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Quarterly published in print and online "Inventi Impact: OroDental" publishes high quality unpublished as well as high impact pre-published research and reviews catering to the needs of researchers and professionals. The journal focuses on all aspects of dentistry with a special emphasis on dental and oro-facial research. Articles are invited from across the domain, particularly dealing with - dental biomaterials, endodontics and traumatology, implant dentistry, oral and maxillofacial surgery, orthodontics, oral radiology and periodontal medicine.
Background: The purpose of this paper is to review the available literature on three-dimensionally printed complete
dentures in terms of novel biomaterials, fabrication techniques and workflow, clinical performance and patient
Methods: The methodology included applying a search strategy, defining inclusion and exclusion criteria, selecting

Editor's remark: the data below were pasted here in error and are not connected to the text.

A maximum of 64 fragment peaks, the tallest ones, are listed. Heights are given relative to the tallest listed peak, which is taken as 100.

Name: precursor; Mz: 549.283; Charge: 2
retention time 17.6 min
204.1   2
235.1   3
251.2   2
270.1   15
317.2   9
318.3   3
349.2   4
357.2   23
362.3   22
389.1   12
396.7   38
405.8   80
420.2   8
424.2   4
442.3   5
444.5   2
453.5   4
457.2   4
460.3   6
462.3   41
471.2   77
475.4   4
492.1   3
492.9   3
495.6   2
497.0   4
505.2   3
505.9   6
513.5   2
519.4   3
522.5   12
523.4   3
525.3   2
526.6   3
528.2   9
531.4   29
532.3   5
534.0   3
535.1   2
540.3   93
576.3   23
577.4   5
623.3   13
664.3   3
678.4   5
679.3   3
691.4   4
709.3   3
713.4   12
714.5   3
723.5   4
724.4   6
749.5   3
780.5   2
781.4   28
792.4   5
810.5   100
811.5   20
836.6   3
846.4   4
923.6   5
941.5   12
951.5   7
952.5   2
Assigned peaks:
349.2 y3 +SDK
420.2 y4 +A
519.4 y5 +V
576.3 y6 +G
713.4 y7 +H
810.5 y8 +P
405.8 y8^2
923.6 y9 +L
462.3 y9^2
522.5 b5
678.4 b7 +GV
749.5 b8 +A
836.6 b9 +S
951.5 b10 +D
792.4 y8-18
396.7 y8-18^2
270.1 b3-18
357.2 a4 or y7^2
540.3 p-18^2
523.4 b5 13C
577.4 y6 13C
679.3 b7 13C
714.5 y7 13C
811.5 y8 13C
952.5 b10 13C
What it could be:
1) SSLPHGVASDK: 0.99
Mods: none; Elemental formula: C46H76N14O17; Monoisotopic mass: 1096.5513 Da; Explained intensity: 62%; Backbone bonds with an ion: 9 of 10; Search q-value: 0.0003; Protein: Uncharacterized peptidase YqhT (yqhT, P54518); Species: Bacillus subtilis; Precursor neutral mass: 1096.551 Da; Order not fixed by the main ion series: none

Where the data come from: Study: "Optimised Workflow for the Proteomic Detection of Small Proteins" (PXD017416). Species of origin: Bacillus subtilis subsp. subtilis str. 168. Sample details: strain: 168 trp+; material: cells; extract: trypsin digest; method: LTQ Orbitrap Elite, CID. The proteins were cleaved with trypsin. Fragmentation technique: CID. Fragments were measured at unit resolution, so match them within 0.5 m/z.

studies and forming tables to summarize the results. Searches of PubMed, Scopus, and Embase databases were
performed independently by two reviewers to gather literature published between 2010 and 2020.
Results: A total of 126 titles were obtained from the electronic database, and the application of exclusion criteria
resulted in the identification of 21 articles pertaining to printed technology for complete dentures. Current innovations
and developments in digital dentistry have successfully led to the fabrication of removable dental prostheses
using CAD/CAM technologies. Milled dentures have been studied more than 3D printed ones in the currently available
literature. The limited number of clinical studies, mainly case reports, suggest current indications of 3D printing